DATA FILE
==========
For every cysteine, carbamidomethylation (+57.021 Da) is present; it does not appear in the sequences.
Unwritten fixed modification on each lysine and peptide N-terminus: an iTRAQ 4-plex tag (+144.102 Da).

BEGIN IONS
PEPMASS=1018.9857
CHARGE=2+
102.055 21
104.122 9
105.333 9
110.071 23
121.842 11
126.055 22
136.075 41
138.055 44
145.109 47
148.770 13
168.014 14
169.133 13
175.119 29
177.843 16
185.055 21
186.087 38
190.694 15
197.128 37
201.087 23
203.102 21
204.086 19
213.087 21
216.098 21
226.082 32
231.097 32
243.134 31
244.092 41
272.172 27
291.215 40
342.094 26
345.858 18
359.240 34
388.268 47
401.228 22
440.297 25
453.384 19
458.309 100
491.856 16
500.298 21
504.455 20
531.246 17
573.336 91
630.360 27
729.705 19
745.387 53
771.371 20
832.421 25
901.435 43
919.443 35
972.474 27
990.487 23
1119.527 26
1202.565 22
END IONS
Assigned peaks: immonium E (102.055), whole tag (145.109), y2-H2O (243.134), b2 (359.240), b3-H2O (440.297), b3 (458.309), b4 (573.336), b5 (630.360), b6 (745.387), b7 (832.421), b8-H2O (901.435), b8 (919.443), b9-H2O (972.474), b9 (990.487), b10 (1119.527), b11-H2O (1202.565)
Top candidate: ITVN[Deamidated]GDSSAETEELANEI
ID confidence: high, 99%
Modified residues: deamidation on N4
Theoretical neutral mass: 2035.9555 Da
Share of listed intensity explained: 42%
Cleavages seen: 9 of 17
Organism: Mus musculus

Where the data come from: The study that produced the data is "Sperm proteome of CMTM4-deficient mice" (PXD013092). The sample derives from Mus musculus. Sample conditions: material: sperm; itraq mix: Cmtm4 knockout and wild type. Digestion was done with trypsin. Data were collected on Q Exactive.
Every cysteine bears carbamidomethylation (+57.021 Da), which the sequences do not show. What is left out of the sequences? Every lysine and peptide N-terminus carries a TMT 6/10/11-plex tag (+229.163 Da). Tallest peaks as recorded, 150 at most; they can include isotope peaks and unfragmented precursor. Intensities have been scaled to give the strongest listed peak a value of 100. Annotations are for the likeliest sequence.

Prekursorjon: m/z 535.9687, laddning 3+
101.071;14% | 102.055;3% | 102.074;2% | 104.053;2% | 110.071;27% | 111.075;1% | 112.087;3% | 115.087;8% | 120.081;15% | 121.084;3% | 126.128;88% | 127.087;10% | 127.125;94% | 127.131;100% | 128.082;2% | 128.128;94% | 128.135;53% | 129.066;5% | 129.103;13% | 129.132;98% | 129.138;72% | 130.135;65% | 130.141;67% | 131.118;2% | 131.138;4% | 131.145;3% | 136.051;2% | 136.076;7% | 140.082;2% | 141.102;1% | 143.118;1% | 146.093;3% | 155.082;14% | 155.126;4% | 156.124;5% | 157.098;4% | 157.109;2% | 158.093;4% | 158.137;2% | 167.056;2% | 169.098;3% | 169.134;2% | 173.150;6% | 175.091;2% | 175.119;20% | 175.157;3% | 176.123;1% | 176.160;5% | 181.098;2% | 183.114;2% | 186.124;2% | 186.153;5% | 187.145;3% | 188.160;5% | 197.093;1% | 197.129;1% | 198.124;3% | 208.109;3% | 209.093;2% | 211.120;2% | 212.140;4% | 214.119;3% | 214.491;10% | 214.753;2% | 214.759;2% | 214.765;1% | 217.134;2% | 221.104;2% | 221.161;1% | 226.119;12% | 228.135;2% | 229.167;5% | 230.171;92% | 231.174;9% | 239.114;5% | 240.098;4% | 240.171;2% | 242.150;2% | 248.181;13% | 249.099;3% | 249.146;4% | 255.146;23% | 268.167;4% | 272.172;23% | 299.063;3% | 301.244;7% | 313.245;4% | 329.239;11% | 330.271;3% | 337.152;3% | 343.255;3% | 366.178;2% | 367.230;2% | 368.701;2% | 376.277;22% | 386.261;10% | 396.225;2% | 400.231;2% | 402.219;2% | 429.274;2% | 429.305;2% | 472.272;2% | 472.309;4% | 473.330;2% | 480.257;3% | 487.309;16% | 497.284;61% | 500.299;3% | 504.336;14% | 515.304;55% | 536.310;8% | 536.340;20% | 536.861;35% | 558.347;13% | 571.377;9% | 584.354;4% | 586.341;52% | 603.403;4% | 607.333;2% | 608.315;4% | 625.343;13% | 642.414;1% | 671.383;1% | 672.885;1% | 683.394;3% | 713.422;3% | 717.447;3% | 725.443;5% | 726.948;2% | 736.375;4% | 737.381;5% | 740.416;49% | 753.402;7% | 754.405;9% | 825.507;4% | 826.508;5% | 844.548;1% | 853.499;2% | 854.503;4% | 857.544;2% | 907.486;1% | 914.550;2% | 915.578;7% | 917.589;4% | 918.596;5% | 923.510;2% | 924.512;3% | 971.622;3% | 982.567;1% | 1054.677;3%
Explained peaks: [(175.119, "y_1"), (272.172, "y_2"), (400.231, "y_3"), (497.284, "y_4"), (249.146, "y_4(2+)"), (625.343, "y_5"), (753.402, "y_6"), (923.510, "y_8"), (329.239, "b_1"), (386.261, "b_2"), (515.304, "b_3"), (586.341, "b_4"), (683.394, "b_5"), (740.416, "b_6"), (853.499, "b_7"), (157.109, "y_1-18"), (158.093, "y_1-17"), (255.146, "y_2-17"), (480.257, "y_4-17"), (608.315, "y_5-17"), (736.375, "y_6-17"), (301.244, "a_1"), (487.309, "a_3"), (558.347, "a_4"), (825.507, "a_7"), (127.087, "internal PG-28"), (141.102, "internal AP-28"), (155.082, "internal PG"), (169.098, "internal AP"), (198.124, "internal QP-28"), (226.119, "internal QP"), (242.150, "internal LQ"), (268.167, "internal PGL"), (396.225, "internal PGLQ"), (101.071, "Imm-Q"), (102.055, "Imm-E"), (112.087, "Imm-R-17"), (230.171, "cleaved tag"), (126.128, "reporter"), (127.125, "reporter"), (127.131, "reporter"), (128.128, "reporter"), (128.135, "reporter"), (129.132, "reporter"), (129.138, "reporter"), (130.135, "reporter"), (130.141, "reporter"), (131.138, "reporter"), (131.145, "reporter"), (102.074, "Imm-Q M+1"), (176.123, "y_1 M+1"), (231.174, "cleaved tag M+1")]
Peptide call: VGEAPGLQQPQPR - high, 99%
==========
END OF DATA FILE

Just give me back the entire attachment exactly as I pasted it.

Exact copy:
For every cysteine, carbamidomethylation (+57.021 Da) is present; it does not appear in the sequences.
Unwritten fixed modification on each lysine and peptide N-terminus: an iTRAQ 4-plex tag (+144.102 Da).

BEGIN IONS
PEPMASS=1018.9857
CHARGE=2+
102.055 21
104.122 9
105.333 9
110.071 23
121.842 11
126.055 22
136.075 41
138.055 44
145.109 47
148.770 13
168.014 14
169.133 13
175.119 29
177.843 16
185.055 21
186.087 38
190.694 15
197.128 37
201.087 23
203.102 21
204.086 19
213.087 21
216.098 21
226.082 32
231.097 32
243.134 31
244.092 41
272.172 27
291.215 40
342.094 26
345.858 18
359.240 34
388.268 47
401.228 22
440.297 25
453.384 19
458.309 100
491.856 16
500.298 21
504.455 20
531.246 17
573.336 91
630.360 27
729.705 19
745.387 53
771.371 20
832.421 25
901.435 43
919.443 35
972.474 27
990.487 23
1119.527 26
1202.565 22
END IONS
Assigned peaks: immonium E (102.055), whole tag (145.109), y2-H2O (243.134), b2 (359.240), b3-H2O (440.297), b3 (458.309), b4 (573.336), b5 (630.360), b6 (745.387), b7 (832.421), b8-H2O (901.435), b8 (919.443), b9-H2O (972.474), b9 (990.487), b10 (1119.527), b11-H2O (1202.565)
Top candidate: ITVN[Deamidated]GDSSAETEELANEI
ID confidence: high, 99%
Modified residues: deamidation on N4
Theoretical neutral mass: 2035.9555 Da
Share of listed intensity explained: 42%
Cleavages seen: 9 of 17
Organism: Mus musculus

Where the data come from: The study that produced the data is "Sperm proteome of CMTM4-deficient mice" (PXD013092). The sample derives from Mus musculus. Sample conditions: material: sperm; itraq mix: Cmtm4 knockout and wild type. Digestion was done with trypsin. Data were collected on Q Exactive.
Every cysteine bears carbamidomethylation (+57.021 Da), which the sequences do not show. What is left out of the sequences? Every lysine and peptide N-terminus carries a TMT 6/10/11-plex tag (+229.163 Da). Tallest peaks as recorded, 150 at most; they can include isotope peaks and unfragmented precursor. Intensities have been scaled to give the strongest listed peak a value of 100. Annotations are for the likeliest sequence.

Prekursorjon: m/z 535.9687, laddning 3+
101.071;14% | 102.055;3% | 102.074;2% | 104.053;2% | 110.071;27% | 111.075;1% | 112.087;3% | 115.087;8% | 120.081;15% | 121.084;3% | 126.128;88% | 127.087;10% | 127.125;94% | 127.131;100% | 128.082;2% | 128.128;94% | 128.135;53% | 129.066;5% | 129.103;13% | 129.132;98% | 129.138;72% | 130.135;65% | 130.141;67% | 131.118;2% | 131.138;4% | 131.145;3% | 136.051;2% | 136.076;7% | 140.082;2% | 141.102;1% | 143.118;1% | 146.093;3% | 155.082;14% | 155.126;4% | 156.124;5% | 157.098;4% | 157.109;2% | 158.093;4% | 158.137;2% | 167.056;2% | 169.098;3% | 169.134;2% | 173.150;6% | 175.091;2% | 175.119;20% | 175.157;3% | 176.123;1% | 176.160;5% | 181.098;2% | 183.114;2% | 186.124;2% | 186.153;5% | 187.145;3% | 188.160;5% | 197.093;1% | 197.129;1% | 198.124;3% | 208.109;3% | 209.093;2% | 211.120;2% | 212.140;4% | 214.119;3% | 214.491;10% | 214.753;2% | 214.759;2% | 214.765;1% | 217.134;2% | 221.104;2% | 221.161;1% | 226.119;12% | 228.135;2% | 229.167;5% | 230.171;92% | 231.174;9% | 239.114;5% | 240.098;4% | 240.171;2% | 242.150;2% | 248.181;13% | 249.099;3% | 249.146;4% | 255.146;23% | 268.167;4% | 272.172;23% | 299.063;3% | 301.244;7% | 313.245;4% | 329.239;11% | 330.271;3% | 337.152;3% | 343.255;3% | 366.178;2% | 367.230;2% | 368.701;2% | 376.277;22% | 386.261;10% | 396.225;2% | 400.231;2% | 402.219;2% | 429.274;2% | 429.305;2% | 472.272;2% | 472.309;4% | 473.330;2% | 480.257;3% | 487.309;16% | 497.284;61% | 500.299;3% | 504.336;14% | 515.304;55% | 536.310;8% | 536.340;20% | 536.861;35% | 558.347;13% | 571.377;9% | 584.354;4% | 586.341;52% | 603.403;4% | 607.333;2% | 608.315;4% | 625.343;13% | 642.414;1% | 671.383;1% | 672.885;1% | 683.394;3% | 713.422;3% | 717.447;3% | 725.443;5% | 726.948;2% | 736.375;4% | 737.381;5% | 740.416;49% | 753.402;7% | 754.405;9% | 825.507;4% | 826.508;5% | 844.548;1% | 853.499;2% | 854.503;4% | 857.544;2% | 907.486;1% | 914.550;2% | 915.578;7% | 917.589;4% | 918.596;5% | 923.510;2% | 924.512;3% | 971.622;3% | 982.567;1% | 1054.677;3%
Explained peaks: [(175.119, "y_1"), (272.172, "y_2"), (400.231, "y_3"), (497.284, "y_4"), (249.146, "y_4(2+)"), (625.343, "y_5"), (753.402, "y_6"), (923.510, "y_8"), (329.239, "b_1"), (386.261, "b_2"), (515.304, "b_3"), (586.341, "b_4"), (683.394, "b_5"), (740.416, "b_6"), (853.499, "b_7"), (157.109, "y_1-18"), (158.093, "y_1-17"), (255.146, "y_2-17"), (480.257, "y_4-17"), (608.315, "y_5-17"), (736.375, "y_6-17"), (301.244, "a_1"), (487.309, "a_3"), (558.347, "a_4"), (825.507, "a_7"), (127.087, "internal PG-28"), (141.102, "internal AP-28"), (155.082, "internal PG"), (169.098, "internal AP"), (198.124, "internal QP-28"), (226.119, "internal QP"), (242.150, "internal LQ"), (268.167, "internal PGL"), (396.225, "internal PGLQ"), (101.071, "Imm-Q"), (102.055, "Imm-E"), (112.087, "Imm-R-17"), (230.171, "cleaved tag"), (126.128, "reporter"), (127.125, "reporter"), (127.131, "reporter"), (128.128, "reporter"), (128.135, "reporter"), (129.132, "reporter"), (129.138, "reporter"), (130.135, "reporter"), (130.141, "reporter"), (131.138, "reporter"), (131.145, "reporter"), (102.074, "Imm-Q M+1"), (176.123, "y_1 M+1"), (231.174, "cleaved tag M+1")]
Peptide call: VGEAPGLQQPQPR - high, 99%